Merger Monday pushed stocks higher on Wall Street. The Dow Industrial jumping 69-odd points to close at 12,161-odd. Water markets gaining ground, investors welcoming news of mergers, including AOL's acquisition of the news blog The Huffington Post.

We've seen the images, the protests, the occasional violence, and the resolve of the protesters to remain in Cairo's Tahrir Square until President Mubarak leaves. But just how much of what's going on inside the square can be resolved -- or can be used to resolve the crisis? Ben Wedeman examines that very complex question.



BEN WEDEMAN, CNN SENIOR INTERNATIONAL CORRESPONDENT (voice-over): It's unique in Arab history, the center of a capital city occupied by a movement bent on the fall of a decades-old regime. The sights and sounds distinctly revolutionary.


WEDEMAN (voice-over): "We are a great and civilized people," goes the chant, "And we reject all criminals." They want President Hosni Mubarak to step down. Now. But that's just the beginning.

MOHAMED SHAMA, TAHRIR PROTESTER: How old is Mubarak now? How old is Mubarak?

WEDEMAN (on camera): Eighty-two.

SHAMA: Eighty-two? He's a very old man. He not do what he do. Just he -- live. We want the regime. The demands of this people demands the removal of the regime. Of the bad system.

WEDEMAN (voice-over): Actor Khalid Abdalla, who starred in "The Kite Runner," listed demands.

KHALID ABDALLA, PROTESTER/ACTIVIST: Tahrir Square wants Mubarak to go as soon as possible, but it also wants the dismantling of his regime. It wants the dismantling of the police state. It wants the dismantling of emergency law. It wants the dismantling -- it wants the dissolution of the parliament that was corruptly elected.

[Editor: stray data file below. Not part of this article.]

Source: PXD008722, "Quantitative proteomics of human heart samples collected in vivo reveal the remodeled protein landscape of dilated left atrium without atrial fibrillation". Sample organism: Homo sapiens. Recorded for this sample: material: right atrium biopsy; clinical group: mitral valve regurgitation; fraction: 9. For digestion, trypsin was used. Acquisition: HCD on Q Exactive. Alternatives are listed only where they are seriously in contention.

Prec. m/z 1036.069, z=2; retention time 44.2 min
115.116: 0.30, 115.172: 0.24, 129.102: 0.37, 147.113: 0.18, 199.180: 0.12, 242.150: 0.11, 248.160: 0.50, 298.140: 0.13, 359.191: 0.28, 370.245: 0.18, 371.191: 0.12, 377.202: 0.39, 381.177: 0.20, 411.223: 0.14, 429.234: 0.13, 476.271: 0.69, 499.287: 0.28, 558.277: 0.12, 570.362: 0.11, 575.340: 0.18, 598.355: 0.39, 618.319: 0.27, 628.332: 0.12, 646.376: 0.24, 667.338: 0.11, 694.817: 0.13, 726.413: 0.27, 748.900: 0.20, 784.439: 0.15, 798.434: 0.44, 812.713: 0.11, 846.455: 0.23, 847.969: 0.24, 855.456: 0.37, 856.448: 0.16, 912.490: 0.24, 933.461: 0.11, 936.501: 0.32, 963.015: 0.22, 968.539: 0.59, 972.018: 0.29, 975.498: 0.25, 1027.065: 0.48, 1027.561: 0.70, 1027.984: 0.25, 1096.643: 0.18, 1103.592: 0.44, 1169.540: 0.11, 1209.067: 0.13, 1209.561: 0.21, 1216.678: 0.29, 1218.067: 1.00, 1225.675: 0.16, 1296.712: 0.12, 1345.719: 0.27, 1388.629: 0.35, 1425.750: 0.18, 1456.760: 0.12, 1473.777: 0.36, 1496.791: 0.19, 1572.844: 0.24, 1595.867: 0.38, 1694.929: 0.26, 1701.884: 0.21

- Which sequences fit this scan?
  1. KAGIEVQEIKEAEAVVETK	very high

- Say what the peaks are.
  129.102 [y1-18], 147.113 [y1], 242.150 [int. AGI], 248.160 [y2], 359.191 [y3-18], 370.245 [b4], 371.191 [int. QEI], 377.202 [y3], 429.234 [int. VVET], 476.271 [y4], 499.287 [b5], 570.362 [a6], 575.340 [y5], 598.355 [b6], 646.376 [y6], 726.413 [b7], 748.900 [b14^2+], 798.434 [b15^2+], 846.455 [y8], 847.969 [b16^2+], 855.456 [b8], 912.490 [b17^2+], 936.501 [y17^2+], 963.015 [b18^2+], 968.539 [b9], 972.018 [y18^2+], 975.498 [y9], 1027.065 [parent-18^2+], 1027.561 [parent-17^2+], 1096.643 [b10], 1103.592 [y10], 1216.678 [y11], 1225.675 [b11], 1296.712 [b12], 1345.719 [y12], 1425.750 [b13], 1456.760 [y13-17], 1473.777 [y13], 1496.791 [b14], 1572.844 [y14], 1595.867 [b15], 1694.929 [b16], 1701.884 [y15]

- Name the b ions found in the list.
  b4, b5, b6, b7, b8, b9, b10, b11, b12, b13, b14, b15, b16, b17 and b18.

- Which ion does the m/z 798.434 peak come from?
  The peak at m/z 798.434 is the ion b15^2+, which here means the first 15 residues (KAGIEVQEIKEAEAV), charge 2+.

WEDEMAN (voice-over): All this and more is being avidly discussed and debated here.

WEDEMAN (on camera): There's a dramatic disconnect going on, here. Here in the People's Republic of Tahrir, democracy in its purest form is the name of the game. But in the halls of power, opposition leaders and other self-appointed representatives of the Egyptian people are talking deals with the government.

WEDEMAN (voice-over): Sunday, Vice President Omar Suleiman met with representatives of the Muslim Brotherhood and other opposition figures. Also present was multi-billionaire business man Naguib Sawiris. I ask him about the calls from Tahrir Square.

WEDEMAN (on camera): The one single demand that one hears time and time again is, Mubarak must go.

NAGUIB SAWIRIS, BUSINESSMAN: OK, we don't agree. I don't agree. Now what? These young people believe in democracy or not? OK. I don't agree. There is many things, they don't -- maybe they don't calculate certain dangers, maybe it's sophisticated businessmen like me has some worries. Maybe I have some information they don't have.

WEDEMAN (voice-over): His worry, that the anti-Mubarak movement will be hijacked by the Muslim Brotherhood. Disagreements could well play into the hands of the regime, warns analyst Issandr Amrani.

ISSANDR AMRANI, ANALYST: The danger, I feel, right now is that this opposition is -- which only a few days ago seemed to unite, is now being divided, and the regime is trying its tried and true tactic of divide and conquer.

WEDEMAN (voice-over): And it's up against a suddenly energized opposition long on idealism but perilously short on experience. Ben Wedeman, CNN, Cairo.


ANDERSON: All right. So, as Day 14 of the uprising draws to a close, the question remains, just how long will protesters keep up the vigil, especially in Cairo's Tahrir Square. One protester discussed that with CNN's Ivan Watson. Have a listen to this.


IVAN WATSON, CNN CORRESPONDENT: It was raining. It was cold here, last night.

ABDUL HAMID DAOUD, PROTESTER: Yes. Yes, yes, yes, yes. And all the people stand, tired, and we will continue forever, until that system removed.


ANDERSON: Well, I want to get some more insight to someone very familiar to you, if you've been watching this show. Gigi Ibrahim has been camped out in the square, basically, for the duration of the uprising, and she joins me now by phone.